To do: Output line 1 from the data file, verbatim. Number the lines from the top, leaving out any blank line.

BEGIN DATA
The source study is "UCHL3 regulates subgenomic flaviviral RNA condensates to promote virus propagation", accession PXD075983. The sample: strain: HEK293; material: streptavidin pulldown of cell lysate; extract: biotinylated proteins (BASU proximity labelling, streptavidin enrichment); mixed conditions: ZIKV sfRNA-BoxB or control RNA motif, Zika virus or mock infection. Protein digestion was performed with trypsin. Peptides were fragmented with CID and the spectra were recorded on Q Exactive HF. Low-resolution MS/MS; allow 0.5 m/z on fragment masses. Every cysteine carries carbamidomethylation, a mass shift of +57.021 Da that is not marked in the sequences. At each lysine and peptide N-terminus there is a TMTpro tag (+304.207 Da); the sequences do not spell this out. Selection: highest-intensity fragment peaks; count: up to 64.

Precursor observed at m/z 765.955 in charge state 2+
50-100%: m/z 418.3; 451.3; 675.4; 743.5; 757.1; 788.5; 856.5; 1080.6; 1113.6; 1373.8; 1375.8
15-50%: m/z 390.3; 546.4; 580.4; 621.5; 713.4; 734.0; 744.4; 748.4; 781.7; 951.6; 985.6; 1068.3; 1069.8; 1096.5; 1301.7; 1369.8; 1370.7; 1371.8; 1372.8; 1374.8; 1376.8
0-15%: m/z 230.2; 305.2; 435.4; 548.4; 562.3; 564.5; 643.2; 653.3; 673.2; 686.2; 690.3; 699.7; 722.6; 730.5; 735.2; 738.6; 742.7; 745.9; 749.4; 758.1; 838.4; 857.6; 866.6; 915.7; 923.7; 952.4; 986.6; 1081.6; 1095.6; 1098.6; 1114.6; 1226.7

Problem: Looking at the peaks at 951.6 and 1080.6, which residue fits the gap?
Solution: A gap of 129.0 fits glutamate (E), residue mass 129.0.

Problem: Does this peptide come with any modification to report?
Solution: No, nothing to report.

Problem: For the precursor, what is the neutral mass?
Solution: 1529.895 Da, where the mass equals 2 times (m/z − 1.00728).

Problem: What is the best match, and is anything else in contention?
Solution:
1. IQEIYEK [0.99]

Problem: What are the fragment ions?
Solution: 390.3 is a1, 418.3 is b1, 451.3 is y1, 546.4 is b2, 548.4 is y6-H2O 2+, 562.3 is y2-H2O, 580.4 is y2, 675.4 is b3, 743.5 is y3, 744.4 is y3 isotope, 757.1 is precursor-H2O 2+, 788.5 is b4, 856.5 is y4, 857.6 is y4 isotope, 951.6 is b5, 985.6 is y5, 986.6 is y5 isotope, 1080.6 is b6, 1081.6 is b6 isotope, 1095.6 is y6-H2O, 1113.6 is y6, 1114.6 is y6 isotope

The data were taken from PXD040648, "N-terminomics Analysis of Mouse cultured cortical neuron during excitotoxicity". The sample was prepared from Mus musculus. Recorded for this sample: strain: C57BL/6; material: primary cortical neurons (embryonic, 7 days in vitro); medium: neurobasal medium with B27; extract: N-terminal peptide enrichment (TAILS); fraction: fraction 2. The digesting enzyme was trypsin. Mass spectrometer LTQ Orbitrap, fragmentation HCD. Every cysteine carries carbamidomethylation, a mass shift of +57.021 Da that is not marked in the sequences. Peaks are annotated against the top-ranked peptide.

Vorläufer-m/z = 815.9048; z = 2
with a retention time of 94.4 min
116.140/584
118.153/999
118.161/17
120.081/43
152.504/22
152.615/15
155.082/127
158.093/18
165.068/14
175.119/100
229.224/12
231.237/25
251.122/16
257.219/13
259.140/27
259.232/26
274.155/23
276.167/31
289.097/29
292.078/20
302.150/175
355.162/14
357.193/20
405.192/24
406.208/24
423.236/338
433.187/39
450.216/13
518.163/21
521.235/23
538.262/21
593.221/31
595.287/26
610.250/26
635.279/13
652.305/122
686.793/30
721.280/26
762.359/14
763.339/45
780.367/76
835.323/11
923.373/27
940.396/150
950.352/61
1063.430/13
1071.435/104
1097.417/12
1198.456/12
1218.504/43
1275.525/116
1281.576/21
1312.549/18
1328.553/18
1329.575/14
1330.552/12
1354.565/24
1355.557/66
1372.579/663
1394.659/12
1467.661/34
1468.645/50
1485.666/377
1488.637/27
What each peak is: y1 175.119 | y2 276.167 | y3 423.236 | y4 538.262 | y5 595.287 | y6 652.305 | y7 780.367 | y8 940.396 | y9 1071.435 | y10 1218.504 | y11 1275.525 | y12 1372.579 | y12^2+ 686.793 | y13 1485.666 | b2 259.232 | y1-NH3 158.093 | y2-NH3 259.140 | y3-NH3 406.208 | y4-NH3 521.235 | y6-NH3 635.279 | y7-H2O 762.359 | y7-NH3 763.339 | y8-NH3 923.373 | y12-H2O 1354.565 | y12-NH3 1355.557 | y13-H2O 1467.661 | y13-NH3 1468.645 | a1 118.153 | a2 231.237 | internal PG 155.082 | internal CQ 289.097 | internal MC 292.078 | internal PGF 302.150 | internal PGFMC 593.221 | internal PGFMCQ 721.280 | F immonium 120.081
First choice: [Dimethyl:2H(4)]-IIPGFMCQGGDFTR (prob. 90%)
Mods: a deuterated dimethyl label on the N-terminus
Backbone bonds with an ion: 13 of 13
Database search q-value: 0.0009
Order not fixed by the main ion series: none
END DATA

The source study is "UCHL3 regulates subgenomic flaviviral RNA condensates to promote virus propagation", accession PXD075983. The sample: strain: HEK293; material: streptavidin pulldown of cell lysate; extract: biotinylated proteins (BASU proximity labelling, streptavidin enrichment); mixed conditions: ZIKV sfRNA-BoxB or control RNA motif, Zika virus or mock infection. Protein digestion was performed with trypsin. Peptides were fragmented with CID and the spectra were recorded on Q Exactive HF. Low-resolution MS/MS; allow 0.5 m/z on fragment masses. Every cysteine carries carbamidomethylation, a mass shift of +57.021 Da that is not marked in the sequences. At each lysine and peptide N-terminus there is a TMTpro tag (+304.207 Da); the sequences do not spell this out. Selection: highest-intensity fragment peaks; count: up to 64.